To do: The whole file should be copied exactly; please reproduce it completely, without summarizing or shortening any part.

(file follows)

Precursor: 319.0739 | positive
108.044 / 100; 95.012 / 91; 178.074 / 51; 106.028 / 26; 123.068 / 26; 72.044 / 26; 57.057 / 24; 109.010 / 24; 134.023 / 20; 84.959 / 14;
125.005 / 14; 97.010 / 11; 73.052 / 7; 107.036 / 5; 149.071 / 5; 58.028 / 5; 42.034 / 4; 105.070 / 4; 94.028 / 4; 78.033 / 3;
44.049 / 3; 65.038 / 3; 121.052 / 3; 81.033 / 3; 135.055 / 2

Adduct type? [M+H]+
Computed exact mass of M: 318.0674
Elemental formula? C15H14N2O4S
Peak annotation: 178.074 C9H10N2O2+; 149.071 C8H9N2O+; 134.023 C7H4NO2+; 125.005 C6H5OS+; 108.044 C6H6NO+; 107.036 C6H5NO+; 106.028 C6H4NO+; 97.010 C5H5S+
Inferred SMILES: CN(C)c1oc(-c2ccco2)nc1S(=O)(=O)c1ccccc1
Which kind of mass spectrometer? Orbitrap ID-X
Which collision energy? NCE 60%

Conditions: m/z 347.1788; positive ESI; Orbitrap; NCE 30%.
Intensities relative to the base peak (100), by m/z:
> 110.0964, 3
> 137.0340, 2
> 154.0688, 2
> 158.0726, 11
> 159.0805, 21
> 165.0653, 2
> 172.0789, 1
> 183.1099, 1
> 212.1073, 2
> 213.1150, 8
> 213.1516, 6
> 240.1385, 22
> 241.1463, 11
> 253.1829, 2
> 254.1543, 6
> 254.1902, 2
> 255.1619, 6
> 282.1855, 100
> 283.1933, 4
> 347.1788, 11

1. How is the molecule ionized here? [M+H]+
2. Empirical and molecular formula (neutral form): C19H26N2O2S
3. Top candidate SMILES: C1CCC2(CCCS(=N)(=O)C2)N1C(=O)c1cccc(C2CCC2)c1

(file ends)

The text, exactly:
Precursor: 319.0739 | positive
108.044 / 100; 95.012 / 91; 178.074 / 51; 106.028 / 26; 123.068 / 26; 72.044 / 26; 57.057 / 24; 109.010 / 24; 134.023 / 20; 84.959 / 14;
125.005 / 14; 97.010 / 11; 73.052 / 7; 107.036 / 5; 149.071 / 5; 58.028 / 5; 42.034 / 4; 105.070 / 4; 94.028 / 4; 78.033 / 3;
44.049 / 3; 65.038 / 3; 121.052 / 3; 81.033 / 3; 135.055 / 2

Adduct type? [M+H]+
Computed exact mass of M: 318.0674
Elemental formula? C15H14N2O4S
Peak annotation: 178.074 C9H10N2O2+; 149.071 C8H9N2O+; 134.023 C7H4NO2+; 125.005 C6H5OS+; 108.044 C6H6NO+; 107.036 C6H5NO+; 106.028 C6H4NO+; 97.010 C5H5S+
Inferred SMILES: CN(C)c1oc(-c2ccco2)nc1S(=O)(=O)c1ccccc1
Which kind of mass spectrometer? Orbitrap ID-X
Which collision energy? NCE 60%

Conditions: m/z 347.1788; positive ESI; Orbitrap; NCE 30%.
Intensities relative to the base peak (100), by m/z:
> 110.0964, 3
> 137.0340, 2
> 154.0688, 2
> 158.0726, 11
> 159.0805, 21
> 165.0653, 2
> 172.0789, 1
> 183.1099, 1
> 212.1073, 2
> 213.1150, 8
> 213.1516, 6
> 240.1385, 22
> 241.1463, 11
> 253.1829, 2
> 254.1543, 6
> 254.1902, 2
> 255.1619, 6
> 282.1855, 100
> 283.1933, 4
> 347.1788, 11

1. How is the molecule ionized here? [M+H]+
2. Empirical and molecular formula (neutral form): C19H26N2O2S
3. Top candidate SMILES: C1CCC2(CCCS(=N)(=O)C2)N1C(=O)c1cccc(C2CCC2)c1